A strong garrison was placed in charge of the Surrey Redoubt, and I was sent to Armitage's farm, on the bank of the Waikato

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river, with twenty-five men, where a detachment of the 14th Regiment was stationed. The remainder of the Defence Force, under Major Nixon, moved to Whatawhata, on the Waipa, a branch of the river Waikato. I had little or nothing to do at Armitage's farm. I detested the place. We had to provide orderlies to carry despatches, a work the men hated. The commissariat for the troops and officers' messing went up by boats, principally manned by sailors of Her Majesty's ships of war; and fine pickings these fellows got. There was a low wooded island in the middle of the river. Here the sailors used to land and overhaul the stores. Many a case of brandy, wine, and now and then champagne, were confiscated by them; and the rum--the fellows used to drink it as only British sailors know how. "Hang the old Commodore; tap another cask, Jack," said they. They had what is called "plants" on the river bank, and well Jack remembered them. They worked hard though, and were often wet through to the skin.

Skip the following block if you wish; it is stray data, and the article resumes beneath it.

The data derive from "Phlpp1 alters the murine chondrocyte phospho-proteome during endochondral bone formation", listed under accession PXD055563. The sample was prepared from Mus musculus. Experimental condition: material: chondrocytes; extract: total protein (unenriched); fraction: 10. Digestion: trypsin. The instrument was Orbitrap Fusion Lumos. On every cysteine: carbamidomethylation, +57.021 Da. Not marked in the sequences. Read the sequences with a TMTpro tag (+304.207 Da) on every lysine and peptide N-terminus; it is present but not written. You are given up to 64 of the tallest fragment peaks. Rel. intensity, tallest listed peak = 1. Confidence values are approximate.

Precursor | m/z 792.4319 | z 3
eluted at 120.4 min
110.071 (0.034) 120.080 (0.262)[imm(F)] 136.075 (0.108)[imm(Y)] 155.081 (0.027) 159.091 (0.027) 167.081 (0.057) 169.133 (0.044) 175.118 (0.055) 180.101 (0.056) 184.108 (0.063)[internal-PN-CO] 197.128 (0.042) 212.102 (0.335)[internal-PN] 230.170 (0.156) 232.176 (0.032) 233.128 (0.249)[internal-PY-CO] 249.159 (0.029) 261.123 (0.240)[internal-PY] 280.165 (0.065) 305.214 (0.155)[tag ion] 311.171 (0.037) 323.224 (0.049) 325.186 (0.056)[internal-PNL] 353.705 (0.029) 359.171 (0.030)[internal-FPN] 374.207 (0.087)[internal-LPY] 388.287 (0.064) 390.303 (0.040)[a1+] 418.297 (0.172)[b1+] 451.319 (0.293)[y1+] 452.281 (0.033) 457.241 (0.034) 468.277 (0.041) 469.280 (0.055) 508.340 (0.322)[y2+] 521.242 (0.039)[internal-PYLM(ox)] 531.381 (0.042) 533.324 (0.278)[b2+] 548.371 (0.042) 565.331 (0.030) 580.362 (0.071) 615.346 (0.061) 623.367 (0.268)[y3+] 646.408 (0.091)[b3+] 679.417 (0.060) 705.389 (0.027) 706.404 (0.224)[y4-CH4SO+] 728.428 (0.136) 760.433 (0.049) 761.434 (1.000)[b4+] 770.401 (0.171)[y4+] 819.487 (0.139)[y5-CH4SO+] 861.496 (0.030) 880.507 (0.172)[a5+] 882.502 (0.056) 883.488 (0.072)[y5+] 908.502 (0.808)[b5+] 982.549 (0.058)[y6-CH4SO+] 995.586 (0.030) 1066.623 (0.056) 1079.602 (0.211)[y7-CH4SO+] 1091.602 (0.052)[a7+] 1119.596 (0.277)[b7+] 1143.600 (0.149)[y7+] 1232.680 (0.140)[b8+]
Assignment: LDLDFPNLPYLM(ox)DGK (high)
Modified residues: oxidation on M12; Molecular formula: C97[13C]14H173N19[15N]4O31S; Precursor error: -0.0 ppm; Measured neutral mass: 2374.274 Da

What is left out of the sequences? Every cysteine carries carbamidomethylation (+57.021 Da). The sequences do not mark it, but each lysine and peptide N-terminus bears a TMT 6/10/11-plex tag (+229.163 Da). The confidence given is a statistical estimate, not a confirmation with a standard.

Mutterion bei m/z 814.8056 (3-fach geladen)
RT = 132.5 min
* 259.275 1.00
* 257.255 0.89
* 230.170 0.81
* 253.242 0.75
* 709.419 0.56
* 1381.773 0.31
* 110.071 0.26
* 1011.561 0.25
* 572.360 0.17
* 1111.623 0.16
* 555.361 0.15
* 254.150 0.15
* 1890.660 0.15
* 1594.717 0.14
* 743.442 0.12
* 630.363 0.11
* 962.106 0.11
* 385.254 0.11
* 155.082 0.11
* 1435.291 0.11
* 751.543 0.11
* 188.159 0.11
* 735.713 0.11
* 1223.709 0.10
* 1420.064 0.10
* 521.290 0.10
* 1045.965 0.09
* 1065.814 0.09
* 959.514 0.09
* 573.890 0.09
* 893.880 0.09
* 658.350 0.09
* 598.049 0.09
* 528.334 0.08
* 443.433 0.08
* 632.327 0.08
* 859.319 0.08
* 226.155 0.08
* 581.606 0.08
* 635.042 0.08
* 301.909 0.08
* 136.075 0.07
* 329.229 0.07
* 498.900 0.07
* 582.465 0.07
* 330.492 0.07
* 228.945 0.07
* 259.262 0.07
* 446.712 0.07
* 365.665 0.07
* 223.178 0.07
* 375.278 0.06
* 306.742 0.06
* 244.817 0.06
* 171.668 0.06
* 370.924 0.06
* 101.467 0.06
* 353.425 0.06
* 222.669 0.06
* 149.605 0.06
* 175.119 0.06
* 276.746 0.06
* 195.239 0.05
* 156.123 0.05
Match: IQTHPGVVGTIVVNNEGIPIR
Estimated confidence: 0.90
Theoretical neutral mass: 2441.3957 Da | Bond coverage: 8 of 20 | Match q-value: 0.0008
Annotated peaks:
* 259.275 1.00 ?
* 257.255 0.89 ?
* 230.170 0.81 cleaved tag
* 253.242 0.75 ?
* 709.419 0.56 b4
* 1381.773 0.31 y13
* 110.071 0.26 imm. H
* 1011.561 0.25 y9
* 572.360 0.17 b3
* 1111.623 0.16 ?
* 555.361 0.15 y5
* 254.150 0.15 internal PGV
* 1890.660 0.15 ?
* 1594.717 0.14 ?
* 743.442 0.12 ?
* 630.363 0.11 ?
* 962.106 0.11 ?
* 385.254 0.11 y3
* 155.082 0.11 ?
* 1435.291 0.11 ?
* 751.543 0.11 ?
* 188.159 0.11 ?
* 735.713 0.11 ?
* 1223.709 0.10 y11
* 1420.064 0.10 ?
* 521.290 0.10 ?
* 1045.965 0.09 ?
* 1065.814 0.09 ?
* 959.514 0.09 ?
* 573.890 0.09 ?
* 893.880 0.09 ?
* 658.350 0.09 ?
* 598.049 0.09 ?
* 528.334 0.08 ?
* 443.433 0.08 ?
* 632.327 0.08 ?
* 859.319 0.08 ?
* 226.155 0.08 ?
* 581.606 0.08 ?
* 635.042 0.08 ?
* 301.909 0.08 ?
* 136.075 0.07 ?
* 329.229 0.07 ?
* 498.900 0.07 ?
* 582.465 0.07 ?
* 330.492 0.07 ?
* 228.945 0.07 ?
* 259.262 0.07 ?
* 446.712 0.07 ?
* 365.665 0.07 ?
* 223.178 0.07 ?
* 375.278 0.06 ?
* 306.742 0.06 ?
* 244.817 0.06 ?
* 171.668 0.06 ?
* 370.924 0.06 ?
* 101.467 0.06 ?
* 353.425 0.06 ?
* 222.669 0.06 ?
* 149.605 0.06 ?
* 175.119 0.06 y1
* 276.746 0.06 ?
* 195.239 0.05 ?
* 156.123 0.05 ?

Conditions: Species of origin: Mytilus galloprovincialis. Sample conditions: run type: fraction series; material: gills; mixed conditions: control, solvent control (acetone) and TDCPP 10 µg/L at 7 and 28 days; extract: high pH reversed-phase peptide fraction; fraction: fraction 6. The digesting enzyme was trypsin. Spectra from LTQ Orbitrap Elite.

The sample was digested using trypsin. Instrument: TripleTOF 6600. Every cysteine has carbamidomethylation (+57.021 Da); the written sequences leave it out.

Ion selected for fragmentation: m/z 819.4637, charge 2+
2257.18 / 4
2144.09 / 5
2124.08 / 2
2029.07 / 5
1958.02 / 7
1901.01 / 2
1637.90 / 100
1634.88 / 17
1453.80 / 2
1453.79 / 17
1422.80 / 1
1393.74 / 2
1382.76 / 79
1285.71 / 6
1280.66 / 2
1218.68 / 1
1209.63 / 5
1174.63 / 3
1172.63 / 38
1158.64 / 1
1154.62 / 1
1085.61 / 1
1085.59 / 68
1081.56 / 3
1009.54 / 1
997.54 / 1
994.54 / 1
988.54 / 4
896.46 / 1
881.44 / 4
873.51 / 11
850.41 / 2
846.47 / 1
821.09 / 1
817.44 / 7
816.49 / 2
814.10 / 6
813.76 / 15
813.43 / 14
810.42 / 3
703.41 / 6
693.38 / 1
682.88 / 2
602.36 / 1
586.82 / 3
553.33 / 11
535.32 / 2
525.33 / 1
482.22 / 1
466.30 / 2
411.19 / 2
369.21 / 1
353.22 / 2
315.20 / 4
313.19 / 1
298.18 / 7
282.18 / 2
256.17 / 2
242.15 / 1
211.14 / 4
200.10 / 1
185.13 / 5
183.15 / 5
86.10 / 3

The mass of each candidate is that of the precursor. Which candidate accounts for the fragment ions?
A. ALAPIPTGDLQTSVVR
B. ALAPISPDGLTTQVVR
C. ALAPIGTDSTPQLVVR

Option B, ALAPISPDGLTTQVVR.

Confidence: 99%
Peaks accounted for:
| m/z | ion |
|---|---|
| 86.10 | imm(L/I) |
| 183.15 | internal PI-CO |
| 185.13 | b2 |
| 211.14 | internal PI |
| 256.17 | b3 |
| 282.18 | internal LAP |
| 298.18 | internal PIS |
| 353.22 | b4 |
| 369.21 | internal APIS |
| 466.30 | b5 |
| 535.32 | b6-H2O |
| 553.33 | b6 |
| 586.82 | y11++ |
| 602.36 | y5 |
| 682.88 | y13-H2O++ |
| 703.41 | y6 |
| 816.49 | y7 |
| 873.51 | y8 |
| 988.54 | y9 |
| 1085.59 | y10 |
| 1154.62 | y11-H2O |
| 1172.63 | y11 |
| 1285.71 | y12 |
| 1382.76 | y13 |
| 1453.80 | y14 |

One morning some of the enemy's horse were reported on the other side of the river. We made a party up of two officers of the 14th, myself, and a couple of men, and went across the river. The horses gave us the slip and galloped away. One fine horse, however, continued galloping along the bank until he reached the margin of the Mission Station at Kaitotehe, and jumped into a large orchard there. "Now we have him," I cried, and we paddled the canoe up the river, then landed and went after him. Now it so happened that a certain naval officer was at this time stationed at Kaitotehe, and had made it a practice, when any unfortunate devil of a sailor or marine looted a horse or found a piece of greenstone, to take both horse and greenstone from him. We had heard of this, and here they all were, supposed to be guarded by a sailor whom we found up a tree eating cherries. "Are they all the loot horses?" I inquired. "They are," replied the man, swallowing a mouthful of cherries, stones and all; "I have to do guard over them and the fruit." I determined to take all the horses, and we sent them galloping down the river bank. My friends jumped into the canoe, and I with two men ran after the horses, and with some trouble got them safely across to Armitage's. We had fifteen. They had all belonged to the enemy, excepting a grey mare, the property of the missionaries. We had ten good horses, five yearlings and foals. We gave six horses to the men and kept the other four. The yearlings and foals were a nuisance; what to do with them we did not know.